Author, photographer and cultural critic Teju Cole, best known for his novel "Open City," will deliver the 2014 Kenan Distinguished Lecture at Duke University Thursday, April 24.
The 7:30 p.m. lecture, to be held at the Fitzpatrick Center's Schiciano Auditorium on Duke's West Campus, is free and open to the public. Parking is available in the Bryan Center parking garage. A reception will follow the talk, which is sponsored by Duke's Kenan Institute for Ethics.
Cole's talk, "Here Comes Everybody: The Crisis of Equality in the Age of Social Media," will focus on themes of identity and technology in a globalized world, including overpopulation in Lagos, Nigeria, the use of Twitter by activists during the Arab revolutions, and testimony by drone victims before the U.S. Congress.
Born in the U.S. to Nigerian parents and raised in Nigeria, Cole is the Distinguished Writer in Residence at Bard College. His seemingly disparate work includes writing a publicly collaborative short story via Twitter and examining poverty data for Lagos. He has contributed writing and photography to publications including The New York Times, The New Yorker, The Atlantic, Aperture and several other magazines.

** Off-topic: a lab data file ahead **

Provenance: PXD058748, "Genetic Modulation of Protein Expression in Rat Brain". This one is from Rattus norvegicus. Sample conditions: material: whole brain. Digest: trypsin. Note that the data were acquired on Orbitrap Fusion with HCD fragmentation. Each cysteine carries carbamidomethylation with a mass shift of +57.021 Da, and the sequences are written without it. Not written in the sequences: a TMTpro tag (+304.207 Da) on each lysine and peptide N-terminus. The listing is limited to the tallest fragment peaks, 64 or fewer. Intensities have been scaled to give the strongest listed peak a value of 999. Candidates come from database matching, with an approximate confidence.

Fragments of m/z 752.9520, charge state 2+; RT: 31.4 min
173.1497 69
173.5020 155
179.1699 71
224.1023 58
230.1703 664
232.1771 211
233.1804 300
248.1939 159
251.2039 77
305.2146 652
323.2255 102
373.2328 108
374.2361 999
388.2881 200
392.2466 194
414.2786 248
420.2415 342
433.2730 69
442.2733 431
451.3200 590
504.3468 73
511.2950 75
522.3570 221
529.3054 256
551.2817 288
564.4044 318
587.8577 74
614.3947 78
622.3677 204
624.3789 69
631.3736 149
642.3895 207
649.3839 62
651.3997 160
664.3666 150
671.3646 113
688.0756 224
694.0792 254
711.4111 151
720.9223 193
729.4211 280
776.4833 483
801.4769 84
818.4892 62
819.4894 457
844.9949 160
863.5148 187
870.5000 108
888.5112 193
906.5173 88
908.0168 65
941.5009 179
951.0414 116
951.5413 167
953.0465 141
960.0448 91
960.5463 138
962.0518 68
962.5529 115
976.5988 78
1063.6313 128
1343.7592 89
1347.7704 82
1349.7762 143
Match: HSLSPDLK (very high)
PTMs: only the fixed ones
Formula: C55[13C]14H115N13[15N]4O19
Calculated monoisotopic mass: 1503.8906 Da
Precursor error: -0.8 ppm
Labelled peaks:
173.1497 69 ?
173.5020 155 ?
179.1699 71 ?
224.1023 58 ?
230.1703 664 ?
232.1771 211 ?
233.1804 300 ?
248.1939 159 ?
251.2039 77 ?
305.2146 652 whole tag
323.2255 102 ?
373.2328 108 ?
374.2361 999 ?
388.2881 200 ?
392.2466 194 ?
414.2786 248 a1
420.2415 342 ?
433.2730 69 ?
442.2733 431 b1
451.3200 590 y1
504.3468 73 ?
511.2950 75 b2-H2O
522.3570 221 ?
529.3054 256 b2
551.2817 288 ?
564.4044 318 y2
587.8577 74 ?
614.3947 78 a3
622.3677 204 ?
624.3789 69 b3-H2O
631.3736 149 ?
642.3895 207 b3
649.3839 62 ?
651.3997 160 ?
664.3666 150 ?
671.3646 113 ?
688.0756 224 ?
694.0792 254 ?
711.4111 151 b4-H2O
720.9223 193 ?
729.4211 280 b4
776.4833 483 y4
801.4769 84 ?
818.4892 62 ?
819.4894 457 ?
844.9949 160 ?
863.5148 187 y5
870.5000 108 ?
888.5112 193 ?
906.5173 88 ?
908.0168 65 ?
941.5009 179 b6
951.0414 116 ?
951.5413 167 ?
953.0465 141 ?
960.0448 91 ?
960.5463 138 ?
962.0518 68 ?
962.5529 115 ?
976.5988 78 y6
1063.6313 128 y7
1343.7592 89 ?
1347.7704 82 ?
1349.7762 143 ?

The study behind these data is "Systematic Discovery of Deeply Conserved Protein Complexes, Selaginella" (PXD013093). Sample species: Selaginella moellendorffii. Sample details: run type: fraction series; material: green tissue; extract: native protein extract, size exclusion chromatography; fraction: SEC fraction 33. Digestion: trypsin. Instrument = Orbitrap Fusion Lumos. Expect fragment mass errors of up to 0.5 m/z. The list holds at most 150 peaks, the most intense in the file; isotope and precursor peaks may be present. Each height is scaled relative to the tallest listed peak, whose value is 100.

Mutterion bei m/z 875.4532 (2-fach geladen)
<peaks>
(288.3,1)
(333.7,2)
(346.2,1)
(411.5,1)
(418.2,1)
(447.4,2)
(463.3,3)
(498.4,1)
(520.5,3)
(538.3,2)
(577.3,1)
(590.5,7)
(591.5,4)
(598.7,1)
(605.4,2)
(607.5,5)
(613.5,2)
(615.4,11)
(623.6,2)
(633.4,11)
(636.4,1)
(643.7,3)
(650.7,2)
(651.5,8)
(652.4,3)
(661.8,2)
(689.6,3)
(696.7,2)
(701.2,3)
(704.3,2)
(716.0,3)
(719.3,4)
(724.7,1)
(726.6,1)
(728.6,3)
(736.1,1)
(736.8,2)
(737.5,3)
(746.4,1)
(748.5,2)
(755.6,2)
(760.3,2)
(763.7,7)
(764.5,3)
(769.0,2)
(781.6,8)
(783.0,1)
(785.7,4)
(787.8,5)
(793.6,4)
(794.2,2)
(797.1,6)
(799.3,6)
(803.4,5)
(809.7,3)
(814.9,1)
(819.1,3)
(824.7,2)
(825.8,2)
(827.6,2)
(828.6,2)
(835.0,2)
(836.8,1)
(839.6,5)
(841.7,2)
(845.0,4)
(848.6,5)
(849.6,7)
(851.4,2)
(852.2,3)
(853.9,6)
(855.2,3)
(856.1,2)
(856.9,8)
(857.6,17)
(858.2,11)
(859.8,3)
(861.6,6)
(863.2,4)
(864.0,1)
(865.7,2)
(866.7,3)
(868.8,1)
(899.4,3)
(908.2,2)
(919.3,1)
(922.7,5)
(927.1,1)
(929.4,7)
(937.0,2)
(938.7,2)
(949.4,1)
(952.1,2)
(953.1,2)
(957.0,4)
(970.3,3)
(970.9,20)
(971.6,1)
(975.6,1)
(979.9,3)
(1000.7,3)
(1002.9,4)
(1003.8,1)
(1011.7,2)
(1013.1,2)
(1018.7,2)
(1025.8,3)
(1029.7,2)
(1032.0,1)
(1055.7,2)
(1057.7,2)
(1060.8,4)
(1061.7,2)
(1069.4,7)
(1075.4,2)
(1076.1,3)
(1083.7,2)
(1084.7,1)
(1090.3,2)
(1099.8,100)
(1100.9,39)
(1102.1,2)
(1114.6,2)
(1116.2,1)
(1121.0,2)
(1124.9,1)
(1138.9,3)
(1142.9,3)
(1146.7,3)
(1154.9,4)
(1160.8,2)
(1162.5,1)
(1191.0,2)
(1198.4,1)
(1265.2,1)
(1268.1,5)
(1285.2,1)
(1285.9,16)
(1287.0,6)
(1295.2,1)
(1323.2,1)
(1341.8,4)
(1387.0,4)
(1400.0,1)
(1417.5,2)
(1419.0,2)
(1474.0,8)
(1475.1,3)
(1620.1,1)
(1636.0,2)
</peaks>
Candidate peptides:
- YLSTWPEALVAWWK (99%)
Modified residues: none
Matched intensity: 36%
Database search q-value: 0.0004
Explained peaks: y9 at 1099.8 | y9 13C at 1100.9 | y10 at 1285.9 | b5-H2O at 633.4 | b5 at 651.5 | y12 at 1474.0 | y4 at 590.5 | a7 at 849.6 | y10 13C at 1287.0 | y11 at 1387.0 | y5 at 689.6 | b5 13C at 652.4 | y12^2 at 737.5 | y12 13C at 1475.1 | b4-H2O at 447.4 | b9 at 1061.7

"Open City" was a finalist for the 2012 National Book Critics Circle Award. Cole's first semi-autobiographical novella, "Every Day is for the Thief," has recently been released in America. Both works are written from the point of view of separate but similar characters -- each a Nigerian-born doctor who lives in the United States and employs contemplative vignettes to address different aspects of an immigrant’s experience through interactions with others, constantly negotiating between vastly different cultures.
The talk is part of an ongoing lecture series that brings a distinguished speaker to campus each year to address moral issues of broad social and cultural significance. The series is funded, in part, by the William R. Kenan, Jr. Fund for Ethics and is a signature program of the Kenan Institute for Ethics at Duke.